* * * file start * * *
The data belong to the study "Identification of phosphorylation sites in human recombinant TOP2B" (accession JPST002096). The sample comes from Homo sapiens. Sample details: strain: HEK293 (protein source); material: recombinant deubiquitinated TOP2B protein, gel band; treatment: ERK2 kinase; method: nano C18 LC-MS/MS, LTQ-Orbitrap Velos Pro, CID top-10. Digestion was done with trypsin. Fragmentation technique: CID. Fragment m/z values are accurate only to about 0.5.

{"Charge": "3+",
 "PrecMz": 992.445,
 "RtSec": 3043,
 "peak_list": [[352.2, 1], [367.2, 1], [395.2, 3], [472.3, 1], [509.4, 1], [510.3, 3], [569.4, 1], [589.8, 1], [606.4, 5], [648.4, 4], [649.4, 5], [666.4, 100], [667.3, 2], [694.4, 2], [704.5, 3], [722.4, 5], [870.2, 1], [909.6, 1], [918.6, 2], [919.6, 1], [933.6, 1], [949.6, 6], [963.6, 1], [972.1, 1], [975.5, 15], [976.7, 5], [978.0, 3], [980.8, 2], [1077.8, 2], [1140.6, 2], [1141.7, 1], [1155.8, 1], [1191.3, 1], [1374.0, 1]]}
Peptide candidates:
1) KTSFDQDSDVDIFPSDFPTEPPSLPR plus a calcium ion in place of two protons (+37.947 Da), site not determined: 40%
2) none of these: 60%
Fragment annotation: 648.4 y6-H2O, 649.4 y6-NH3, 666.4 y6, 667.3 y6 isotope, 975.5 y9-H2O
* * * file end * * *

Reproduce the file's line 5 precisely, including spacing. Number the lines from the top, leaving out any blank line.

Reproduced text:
 "peak_list": [[352.2, 1], [367.2, 1], [395.2, 3], [472.3, 1], [509.4, 1], [510.3, 3], [569.4, 1], [589.8, 1], [606.4, 5], [648.4, 4], [649.4, 5], [666.4, 100], [667.3, 2], [694.4, 2], [704.5, 3], [722.4, 5], [870.2, 1], [909.6, 1], [918.6, 2], [919.6, 1], [933.6, 1], [949.6, 6], [963.6, 1], [972.1, 1], [975.5, 15], [976.7, 5], [978.0, 3], [980.8, 2], [1077.8, 2], [1140.6, 2], [1141.7, 1], [1155.8, 1], [1191.3, 1], [1374.0, 1]]}